Well like for other gazillion challenges that came their way the organizers decided to take things into their own hands, the beneficiary this time was- Public Works Department, and in two hours, cleared the road for the riders. Vehicles(4 wheelers) still could not use the trail and were directed to Shimla through a different road and all safety/media operations were carried out on bikes. Knowing HASTPA would you be surprised if they had kept the best for the last? I would not be. The last section according to a majority of the riders was the best. “It was scary at times, I think the landslides helped the adrenalin flow”, said one rider.  The riders loved every bit of it. Mr Aayman Tamang topped this section and finally bagged a yellow jersey for himself. Overall standings of course did not change with Mr Gopal Narayan clinching the 8th MTB Himalaya title. A school dropout at 16 Mr Aayman Tamang won the 1st runners up place- He is just 19 and has his prime waiting for him. The Ironman from the Great Britain Mr Richard McDowell showed why he is still feared in races down south. He bagged the 3rd place and says he will back with more next year.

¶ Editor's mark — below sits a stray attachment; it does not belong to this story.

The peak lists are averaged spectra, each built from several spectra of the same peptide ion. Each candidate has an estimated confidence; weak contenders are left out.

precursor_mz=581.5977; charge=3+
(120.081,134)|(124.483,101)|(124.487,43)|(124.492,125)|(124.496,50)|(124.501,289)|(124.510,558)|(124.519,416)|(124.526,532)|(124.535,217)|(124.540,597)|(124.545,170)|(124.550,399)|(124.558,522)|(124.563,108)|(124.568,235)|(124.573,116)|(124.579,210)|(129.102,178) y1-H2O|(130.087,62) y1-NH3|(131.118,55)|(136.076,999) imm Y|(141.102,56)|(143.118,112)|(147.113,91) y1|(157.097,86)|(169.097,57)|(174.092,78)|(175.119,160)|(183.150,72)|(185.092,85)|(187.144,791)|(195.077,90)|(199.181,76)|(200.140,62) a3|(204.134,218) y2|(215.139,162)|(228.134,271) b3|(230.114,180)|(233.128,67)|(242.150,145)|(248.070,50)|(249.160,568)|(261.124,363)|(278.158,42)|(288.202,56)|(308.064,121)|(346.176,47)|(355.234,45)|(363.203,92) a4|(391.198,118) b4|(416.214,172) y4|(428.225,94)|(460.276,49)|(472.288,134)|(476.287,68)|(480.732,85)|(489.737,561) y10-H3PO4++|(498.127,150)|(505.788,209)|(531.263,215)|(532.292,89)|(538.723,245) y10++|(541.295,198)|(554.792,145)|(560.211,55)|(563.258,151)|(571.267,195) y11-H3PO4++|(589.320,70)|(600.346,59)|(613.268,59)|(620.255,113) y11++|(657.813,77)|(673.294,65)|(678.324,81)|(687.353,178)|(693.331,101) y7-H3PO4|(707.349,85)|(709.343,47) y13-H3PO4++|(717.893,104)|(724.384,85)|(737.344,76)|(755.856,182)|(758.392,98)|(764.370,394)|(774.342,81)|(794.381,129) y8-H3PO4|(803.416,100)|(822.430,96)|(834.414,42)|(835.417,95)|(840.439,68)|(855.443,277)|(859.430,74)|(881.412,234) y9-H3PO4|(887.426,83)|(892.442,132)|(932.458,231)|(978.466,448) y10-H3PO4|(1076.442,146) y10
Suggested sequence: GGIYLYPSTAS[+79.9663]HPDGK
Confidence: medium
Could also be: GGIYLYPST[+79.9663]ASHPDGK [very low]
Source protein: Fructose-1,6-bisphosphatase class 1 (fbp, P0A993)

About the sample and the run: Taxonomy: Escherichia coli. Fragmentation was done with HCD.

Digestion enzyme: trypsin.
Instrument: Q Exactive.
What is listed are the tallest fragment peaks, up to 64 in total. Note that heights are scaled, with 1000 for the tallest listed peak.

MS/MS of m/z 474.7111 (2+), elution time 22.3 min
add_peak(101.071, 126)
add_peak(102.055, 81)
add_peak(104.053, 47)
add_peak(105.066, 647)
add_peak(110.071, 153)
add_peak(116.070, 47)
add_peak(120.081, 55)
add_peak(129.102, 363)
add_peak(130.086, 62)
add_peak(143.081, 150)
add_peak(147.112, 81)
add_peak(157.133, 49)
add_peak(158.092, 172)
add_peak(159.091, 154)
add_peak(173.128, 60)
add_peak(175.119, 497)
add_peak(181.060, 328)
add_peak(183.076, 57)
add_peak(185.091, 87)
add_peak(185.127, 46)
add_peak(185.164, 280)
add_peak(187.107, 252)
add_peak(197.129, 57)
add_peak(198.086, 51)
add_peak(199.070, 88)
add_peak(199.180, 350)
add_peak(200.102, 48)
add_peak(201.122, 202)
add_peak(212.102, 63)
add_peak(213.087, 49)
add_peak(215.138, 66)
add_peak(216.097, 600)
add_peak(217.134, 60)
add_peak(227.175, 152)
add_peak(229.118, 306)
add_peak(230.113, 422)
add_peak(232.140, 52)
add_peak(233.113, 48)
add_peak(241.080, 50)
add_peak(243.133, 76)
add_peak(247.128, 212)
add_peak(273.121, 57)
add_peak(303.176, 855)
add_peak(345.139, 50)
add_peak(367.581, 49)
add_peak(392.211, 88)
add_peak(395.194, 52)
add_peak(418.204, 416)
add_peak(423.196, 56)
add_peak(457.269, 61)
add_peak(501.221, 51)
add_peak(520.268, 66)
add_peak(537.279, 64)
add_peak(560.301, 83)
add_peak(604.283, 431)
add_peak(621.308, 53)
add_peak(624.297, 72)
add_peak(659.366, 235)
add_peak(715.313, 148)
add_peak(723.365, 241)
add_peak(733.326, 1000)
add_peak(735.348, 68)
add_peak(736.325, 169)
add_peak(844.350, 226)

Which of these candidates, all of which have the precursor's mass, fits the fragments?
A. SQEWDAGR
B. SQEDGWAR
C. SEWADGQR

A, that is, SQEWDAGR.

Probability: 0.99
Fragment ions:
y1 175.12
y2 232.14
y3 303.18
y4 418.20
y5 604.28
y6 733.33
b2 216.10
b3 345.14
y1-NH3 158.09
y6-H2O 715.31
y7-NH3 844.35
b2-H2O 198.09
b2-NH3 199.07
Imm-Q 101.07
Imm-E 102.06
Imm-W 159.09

The prize distribution ceremony saw many elite officials in the government, come and speak about the benefits of Mountain Biking and Eco tourism and applauded the role riders and HASTPA have played over the years to promote the sport of mountain biking. “ The idea is to get Shimla on the Mountain biking map of the world “ said Mr Mohit Sood- President HASTPA.
 

Well the much awaited dinner party followed. We assembled at Hotel Landmark in Shimla- riders, volunteers, organizers and family. Gerry is thankful to Kingfisher premium for killing his stomach infection.  I don’t remember much of the night but I am told it was a good good night ;-) . See ya in 2013!!!!!

Writeup and Photographs by HASTPA Team